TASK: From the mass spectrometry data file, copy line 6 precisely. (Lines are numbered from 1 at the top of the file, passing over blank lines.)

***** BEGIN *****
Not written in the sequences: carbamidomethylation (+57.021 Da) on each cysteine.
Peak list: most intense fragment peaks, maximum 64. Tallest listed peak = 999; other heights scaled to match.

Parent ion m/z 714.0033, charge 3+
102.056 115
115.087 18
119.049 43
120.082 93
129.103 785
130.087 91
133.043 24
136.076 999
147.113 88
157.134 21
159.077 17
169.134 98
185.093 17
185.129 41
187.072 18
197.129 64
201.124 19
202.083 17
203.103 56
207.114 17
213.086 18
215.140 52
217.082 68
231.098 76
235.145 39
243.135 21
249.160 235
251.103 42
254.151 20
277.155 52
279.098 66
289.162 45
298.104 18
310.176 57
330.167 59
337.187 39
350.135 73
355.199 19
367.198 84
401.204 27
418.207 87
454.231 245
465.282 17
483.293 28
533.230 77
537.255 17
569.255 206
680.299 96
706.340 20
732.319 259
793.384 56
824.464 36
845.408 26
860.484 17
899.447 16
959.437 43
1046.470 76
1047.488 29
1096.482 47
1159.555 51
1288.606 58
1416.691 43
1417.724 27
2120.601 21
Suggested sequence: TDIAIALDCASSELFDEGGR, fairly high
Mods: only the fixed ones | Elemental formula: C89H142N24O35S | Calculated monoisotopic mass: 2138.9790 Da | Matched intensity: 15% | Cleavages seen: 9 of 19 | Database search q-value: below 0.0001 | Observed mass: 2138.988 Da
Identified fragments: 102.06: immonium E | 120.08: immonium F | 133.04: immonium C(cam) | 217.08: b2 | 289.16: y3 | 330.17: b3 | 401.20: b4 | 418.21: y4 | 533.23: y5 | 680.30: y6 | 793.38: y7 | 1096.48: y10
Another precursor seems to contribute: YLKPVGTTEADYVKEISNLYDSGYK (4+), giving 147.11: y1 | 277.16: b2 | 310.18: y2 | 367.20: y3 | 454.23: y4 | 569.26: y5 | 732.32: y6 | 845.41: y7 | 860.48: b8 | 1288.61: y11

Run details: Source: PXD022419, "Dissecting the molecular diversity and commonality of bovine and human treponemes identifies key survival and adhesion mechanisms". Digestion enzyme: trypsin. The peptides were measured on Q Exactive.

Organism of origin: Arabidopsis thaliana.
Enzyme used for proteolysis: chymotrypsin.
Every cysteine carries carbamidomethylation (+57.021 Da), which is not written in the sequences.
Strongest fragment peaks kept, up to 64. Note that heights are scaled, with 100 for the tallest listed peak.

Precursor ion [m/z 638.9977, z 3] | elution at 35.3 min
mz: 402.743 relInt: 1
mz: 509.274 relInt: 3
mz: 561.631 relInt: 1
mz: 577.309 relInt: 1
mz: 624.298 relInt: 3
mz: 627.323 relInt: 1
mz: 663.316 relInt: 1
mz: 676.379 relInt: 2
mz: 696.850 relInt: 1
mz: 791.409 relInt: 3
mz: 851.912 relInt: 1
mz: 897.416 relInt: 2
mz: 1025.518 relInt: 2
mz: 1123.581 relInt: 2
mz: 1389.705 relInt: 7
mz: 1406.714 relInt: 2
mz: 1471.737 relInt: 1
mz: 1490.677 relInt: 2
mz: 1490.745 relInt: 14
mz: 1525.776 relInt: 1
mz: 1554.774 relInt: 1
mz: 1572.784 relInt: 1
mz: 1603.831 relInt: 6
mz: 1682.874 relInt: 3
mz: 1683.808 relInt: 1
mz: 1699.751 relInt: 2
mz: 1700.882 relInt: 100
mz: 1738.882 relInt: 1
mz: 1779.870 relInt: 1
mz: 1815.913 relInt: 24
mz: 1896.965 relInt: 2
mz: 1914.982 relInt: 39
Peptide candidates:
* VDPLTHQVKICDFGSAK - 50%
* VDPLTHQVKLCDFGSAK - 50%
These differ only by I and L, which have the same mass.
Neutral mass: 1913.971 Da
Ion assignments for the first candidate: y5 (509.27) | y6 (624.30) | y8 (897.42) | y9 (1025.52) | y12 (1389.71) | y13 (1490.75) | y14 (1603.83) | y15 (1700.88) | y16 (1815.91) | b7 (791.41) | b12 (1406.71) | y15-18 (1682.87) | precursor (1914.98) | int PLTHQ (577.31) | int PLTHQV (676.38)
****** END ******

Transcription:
119.049 43